The United States Federal Trade Commission announced Tuesday that it will require Quaker Chemical and Houghton International to divest operations related to aluminum and steel rolling oils as a condition of their delayed merger.
After several years of decline, Brazil's lubricant industry is showing signs of reviving, according to speakers at an industry conference in Rio de Janeiro last week. Sales from January through April increased 5.9 percent year over year, and demand is forecast to rise an average of 2 percent annually for the next four years.
Lanxess acquired Itibanyl Produtos Especiais Ltda., a leading Brazilian manufacturer of biocides, including some used in metalworking fluids and lubricants. The purchase price was not disclosed for the deal, which was announced Dec. 2.
Lubricant demand in Brazil jumped to 399,000 metric tons for the first four months of this year, a 5 percent increase compared to the same period of 2018. The results buoyed expectations for the market, which swelled slightly in 2018 after four years of big declines.
Arguing that privatization will lead to cheaper energy products, the administration of Brazilian President Jair Bolsonaro has announced plans to sell 60 percent of the governments stakes in eight refineries operated by state-run oil company Petrobras. Two of those facilities include base oil plants.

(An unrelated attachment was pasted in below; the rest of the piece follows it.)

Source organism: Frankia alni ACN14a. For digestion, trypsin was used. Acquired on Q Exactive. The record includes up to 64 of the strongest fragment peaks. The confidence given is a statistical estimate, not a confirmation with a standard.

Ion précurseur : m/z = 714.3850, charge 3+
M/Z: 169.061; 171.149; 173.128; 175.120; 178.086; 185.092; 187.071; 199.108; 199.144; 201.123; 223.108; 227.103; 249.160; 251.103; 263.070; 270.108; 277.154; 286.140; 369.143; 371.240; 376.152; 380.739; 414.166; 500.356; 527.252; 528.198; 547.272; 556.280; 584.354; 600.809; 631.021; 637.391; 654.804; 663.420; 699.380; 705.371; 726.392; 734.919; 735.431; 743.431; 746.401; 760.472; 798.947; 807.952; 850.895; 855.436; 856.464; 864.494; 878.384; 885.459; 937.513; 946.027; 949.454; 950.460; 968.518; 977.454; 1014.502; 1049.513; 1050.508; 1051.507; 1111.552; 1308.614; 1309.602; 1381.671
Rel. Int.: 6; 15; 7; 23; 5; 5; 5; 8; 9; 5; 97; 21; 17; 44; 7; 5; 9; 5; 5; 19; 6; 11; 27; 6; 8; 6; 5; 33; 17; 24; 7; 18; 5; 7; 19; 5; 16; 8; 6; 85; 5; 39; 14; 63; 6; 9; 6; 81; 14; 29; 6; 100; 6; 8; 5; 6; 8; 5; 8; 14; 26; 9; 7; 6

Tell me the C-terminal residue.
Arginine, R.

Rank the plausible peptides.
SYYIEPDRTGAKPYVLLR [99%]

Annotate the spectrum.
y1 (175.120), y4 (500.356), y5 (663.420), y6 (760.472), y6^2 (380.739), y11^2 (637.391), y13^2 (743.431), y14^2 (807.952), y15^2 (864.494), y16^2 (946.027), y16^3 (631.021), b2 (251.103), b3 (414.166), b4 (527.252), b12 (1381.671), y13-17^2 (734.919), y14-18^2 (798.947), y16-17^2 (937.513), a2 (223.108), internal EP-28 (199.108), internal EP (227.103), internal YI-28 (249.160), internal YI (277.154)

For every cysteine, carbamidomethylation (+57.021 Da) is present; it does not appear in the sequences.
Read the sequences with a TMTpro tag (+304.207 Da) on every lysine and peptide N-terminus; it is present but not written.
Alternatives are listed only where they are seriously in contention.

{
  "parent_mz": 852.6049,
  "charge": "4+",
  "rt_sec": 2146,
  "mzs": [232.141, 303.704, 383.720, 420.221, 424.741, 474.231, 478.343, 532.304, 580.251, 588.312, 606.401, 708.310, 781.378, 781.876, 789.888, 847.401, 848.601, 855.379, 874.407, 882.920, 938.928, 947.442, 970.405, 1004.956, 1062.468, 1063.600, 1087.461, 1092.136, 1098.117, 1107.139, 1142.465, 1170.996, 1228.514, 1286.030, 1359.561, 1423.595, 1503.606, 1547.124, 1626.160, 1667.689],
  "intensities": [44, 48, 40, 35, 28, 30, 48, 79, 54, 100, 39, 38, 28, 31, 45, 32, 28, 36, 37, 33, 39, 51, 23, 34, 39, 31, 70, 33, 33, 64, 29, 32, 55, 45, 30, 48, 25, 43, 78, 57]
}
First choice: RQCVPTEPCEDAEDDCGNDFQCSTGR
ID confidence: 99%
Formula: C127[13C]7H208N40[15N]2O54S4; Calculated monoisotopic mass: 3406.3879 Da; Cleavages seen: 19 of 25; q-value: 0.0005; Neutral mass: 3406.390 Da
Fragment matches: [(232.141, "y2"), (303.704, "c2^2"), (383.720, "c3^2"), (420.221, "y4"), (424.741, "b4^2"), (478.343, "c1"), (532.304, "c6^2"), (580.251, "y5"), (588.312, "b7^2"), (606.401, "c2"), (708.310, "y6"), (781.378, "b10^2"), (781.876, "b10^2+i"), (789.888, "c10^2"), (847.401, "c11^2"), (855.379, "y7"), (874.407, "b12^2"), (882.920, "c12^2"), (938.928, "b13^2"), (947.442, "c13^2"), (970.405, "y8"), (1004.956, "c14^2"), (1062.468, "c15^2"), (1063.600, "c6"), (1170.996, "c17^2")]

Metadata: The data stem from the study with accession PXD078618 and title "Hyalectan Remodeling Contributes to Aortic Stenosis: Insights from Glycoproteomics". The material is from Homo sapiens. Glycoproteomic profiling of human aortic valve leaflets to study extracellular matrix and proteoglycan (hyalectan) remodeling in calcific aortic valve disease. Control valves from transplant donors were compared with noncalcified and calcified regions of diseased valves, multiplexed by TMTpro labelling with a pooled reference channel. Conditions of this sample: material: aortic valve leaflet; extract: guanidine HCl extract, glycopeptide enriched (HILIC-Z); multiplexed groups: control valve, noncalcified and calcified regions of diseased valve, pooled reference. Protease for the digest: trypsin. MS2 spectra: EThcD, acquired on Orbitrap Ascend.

Brazils Petrobras said Tuesday that it plans to sell its fuels and lubricants business in Colombia, part of a broader plan to sell assets in order to optimize its capital resources.
Brazils state-run oil company Petrobras has started the second phase of a plan to sell controlling stakes in eight oil refineries, inviting expressions of interest for four facilities, including one that houses a naphthenic base oil plant.
Brazils Petrobras started the process to sell its distribution company in Uruguay so that it can exit the South American countrys lubricants, fuels and liquid fertilizers market.
After several years of tribulation, Brazils economy is making a much-awaited recovery. An economist said recently that that recovery is of great interest to the nations lubricant market and - given its status as far the largest and most populated country in Latin America - to those of neighboring countries.
Brazilian state-run oil company Petrobras is developing a plan to increase lubricant production at its Comperj refinery in the state of Rio de Janeiro, a spokesperson told Lube Report.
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